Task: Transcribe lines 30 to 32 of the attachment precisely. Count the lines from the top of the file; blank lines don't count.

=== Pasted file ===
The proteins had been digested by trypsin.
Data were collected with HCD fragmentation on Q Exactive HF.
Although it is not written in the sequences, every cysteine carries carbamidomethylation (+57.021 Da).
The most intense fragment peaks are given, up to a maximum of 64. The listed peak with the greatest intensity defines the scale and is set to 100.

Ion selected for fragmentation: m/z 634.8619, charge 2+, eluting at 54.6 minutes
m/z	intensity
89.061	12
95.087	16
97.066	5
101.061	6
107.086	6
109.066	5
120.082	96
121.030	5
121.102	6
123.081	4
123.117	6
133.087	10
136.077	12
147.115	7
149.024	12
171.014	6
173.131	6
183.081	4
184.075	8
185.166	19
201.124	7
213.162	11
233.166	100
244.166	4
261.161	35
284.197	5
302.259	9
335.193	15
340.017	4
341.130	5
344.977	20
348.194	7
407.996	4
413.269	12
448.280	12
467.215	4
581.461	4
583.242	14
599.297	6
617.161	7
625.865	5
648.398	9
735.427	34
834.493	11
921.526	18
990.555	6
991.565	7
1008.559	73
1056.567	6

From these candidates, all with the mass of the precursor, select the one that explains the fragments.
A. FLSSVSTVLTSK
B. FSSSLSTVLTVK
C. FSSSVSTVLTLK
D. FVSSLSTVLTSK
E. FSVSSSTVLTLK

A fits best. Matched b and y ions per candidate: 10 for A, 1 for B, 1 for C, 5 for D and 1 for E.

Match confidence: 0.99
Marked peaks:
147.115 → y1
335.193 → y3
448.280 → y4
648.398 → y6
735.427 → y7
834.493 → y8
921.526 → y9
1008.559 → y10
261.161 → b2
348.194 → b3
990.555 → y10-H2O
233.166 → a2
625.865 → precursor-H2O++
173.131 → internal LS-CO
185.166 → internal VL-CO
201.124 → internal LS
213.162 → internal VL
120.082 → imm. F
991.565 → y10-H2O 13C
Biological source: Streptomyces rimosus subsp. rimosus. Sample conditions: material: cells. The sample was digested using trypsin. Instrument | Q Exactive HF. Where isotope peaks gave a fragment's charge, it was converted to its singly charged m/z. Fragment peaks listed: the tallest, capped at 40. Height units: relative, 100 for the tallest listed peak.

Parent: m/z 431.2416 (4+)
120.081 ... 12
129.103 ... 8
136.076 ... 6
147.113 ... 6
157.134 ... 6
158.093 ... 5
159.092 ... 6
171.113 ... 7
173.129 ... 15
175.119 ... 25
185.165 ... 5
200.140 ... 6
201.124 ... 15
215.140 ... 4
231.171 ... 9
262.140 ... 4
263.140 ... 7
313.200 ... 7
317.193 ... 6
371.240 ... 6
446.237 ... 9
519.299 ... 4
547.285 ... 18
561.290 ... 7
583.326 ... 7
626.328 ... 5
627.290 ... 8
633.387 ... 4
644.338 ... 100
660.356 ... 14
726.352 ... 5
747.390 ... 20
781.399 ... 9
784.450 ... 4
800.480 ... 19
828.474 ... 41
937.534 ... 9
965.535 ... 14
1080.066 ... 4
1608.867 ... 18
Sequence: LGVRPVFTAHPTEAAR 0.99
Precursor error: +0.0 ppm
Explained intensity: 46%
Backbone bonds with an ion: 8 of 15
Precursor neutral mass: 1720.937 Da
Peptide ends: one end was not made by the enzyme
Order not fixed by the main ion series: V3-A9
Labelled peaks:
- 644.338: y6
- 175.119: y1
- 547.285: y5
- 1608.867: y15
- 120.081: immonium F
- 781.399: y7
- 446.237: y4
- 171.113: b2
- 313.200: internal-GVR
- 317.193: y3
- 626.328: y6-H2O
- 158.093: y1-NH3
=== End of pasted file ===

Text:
244.166	4
261.161	35
284.197	5